As Andrew Sullivan says: “Yes, of course it was torture.”

That’s the conclusion of a new, bipartisan commission report (full report here) on U.S. detention policies and practices in the aftermath of the Sept. 11, 2001, attacks. The conclusion is nothing new, although some of the details may be; it’s been clear for years that, to put it bluntly, the national security policy of the George W. Bush administration was composed in part of war crimes and that high officials, probably including the president himself, may be criminally liable.

I’ve thought for some time that what matters — at least for those of us who find these facts appalling — is finding a way to revive the traditional U.S. consensus against torture. How to achieve that goal, however, is not at all clear.

I’ve argued — against many torture opponents — that a Truth Commission, combined with blanket pardons and generous expressions of understanding for those who were responsible, as odious as what they did was, is actually the best way to proceed. That is, the best chance to persuade key Bush administration figures to say that what they did was, in fact, torture and that it should never happen again is for torture opponents to treat it as a grave but understandable error in the context of a zealous effort to keep the nation safe in a suddenly uncertain world. I’m not saying, mind you, that torture was excusable, given the circumstances.

See, too, what Sullivan suggests:

What matters – and the law is crystal clear about this – is that torture and anything even close to torture be prosecuted aggressively. This is true especially when a government is claiming urgent national security in defense of its own crimes. The laws specifically rule out any defense on those grounds. So either we are a republic governed by the rule of law or we are not. Yes, there is discretion as to whether to prosecute any crime. But war crimes are the gravest on the books and have no statute of limitations. Prosecuting them is integral to adherence to Geneva, which itself is integral to the maintenance of the rule of law and of Western civilization itself. Either we set up a Truth Commission and find a way to pardon the war criminals, while establishing their guilt – which would at least give a brief nod to the rule of law. Or we have to take this report and the Senate Intelligence Committee’s findings as a basis for legal action for war crimes.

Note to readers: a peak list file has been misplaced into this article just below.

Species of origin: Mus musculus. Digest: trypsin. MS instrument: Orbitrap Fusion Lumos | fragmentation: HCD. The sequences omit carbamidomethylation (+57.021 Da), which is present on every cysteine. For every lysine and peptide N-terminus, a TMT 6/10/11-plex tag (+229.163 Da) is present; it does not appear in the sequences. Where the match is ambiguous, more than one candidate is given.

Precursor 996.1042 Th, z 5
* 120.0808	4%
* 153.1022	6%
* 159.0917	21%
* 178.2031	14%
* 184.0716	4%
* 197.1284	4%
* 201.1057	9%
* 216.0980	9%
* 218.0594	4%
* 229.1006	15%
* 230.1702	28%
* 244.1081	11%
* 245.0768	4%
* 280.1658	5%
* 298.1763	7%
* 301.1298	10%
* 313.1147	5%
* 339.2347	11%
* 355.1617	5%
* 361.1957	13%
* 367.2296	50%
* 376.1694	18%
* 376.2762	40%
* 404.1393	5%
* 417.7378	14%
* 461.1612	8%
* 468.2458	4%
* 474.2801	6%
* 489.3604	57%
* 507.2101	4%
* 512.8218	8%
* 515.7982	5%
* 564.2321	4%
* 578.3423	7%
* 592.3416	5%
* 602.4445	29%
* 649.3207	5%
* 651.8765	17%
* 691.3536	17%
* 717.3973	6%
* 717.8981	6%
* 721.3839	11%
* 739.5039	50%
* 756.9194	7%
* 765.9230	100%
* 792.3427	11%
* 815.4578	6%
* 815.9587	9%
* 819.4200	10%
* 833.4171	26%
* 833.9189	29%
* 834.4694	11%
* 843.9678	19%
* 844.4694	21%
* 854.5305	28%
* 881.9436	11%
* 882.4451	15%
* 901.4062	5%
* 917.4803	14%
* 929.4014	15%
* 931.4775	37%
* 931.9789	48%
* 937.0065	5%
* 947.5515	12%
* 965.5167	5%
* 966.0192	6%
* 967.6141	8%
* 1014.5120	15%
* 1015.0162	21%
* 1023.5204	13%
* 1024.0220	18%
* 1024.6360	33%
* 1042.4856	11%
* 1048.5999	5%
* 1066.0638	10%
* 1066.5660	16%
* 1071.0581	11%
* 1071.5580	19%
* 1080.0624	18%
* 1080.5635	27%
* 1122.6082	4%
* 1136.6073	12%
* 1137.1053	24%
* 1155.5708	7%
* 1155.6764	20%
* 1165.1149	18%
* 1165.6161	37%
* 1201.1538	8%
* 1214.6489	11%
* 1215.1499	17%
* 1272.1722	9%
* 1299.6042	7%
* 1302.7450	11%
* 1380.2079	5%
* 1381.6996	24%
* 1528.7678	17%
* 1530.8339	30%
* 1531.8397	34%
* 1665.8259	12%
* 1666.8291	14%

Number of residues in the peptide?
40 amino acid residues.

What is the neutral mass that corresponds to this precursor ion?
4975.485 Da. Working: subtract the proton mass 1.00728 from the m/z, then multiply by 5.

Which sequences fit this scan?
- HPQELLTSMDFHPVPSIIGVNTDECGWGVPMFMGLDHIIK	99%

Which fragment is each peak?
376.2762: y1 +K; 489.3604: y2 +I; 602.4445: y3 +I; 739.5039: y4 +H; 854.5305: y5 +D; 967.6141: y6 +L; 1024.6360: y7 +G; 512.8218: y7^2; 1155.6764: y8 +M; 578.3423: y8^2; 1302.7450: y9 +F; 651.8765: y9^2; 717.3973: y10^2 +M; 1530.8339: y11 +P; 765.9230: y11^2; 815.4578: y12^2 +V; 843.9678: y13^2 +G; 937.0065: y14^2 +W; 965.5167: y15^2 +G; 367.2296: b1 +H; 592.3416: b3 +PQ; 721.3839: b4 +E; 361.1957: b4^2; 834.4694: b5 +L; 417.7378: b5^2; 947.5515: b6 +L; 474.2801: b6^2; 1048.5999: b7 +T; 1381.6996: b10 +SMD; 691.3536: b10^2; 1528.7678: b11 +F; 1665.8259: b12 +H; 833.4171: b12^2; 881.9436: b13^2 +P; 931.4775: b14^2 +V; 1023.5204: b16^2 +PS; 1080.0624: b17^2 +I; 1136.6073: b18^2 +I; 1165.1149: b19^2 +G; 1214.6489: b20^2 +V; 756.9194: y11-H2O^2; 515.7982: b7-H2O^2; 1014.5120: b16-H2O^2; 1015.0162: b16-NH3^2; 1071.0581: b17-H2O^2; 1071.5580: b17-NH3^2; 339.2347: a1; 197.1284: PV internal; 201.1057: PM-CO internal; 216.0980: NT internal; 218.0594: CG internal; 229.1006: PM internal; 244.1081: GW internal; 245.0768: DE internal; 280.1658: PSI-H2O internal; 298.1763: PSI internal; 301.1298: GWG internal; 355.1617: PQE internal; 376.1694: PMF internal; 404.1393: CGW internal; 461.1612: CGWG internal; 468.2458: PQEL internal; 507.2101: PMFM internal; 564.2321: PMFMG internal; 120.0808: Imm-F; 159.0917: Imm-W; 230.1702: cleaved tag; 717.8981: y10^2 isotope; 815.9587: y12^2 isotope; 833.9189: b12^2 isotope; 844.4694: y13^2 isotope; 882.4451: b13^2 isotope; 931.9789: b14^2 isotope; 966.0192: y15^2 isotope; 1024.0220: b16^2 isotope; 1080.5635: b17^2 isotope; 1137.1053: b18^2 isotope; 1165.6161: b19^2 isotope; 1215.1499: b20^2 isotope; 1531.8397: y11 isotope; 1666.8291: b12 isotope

The most important thing here is that ignoring the past is a recipe for future disaster — as Sullivan says, “There is no way forward without this going back. And there is no way past this but through it.”

And the single person who could make the biggest difference here is George W. Bush. As I said, torture opponents should be willing to be as generous as possible over motives, but at the end of the day what matters is what happened. If Bush acknowledged that the United States engaged in torture on his watch, it really might change public opinion among rank-and-file Republicans, and that in turn could really change the calculations of current and future Republican politicians. Granted, those politicians should be held responsible for their own positions, but the goal of torture opponents needs to be changing their incentives.

Because if we wind up with one party opposing torture and one party supporting it — and we’re dangerously close to that situation today, or perhaps already in that situation — then it is certain that the United States will torture again.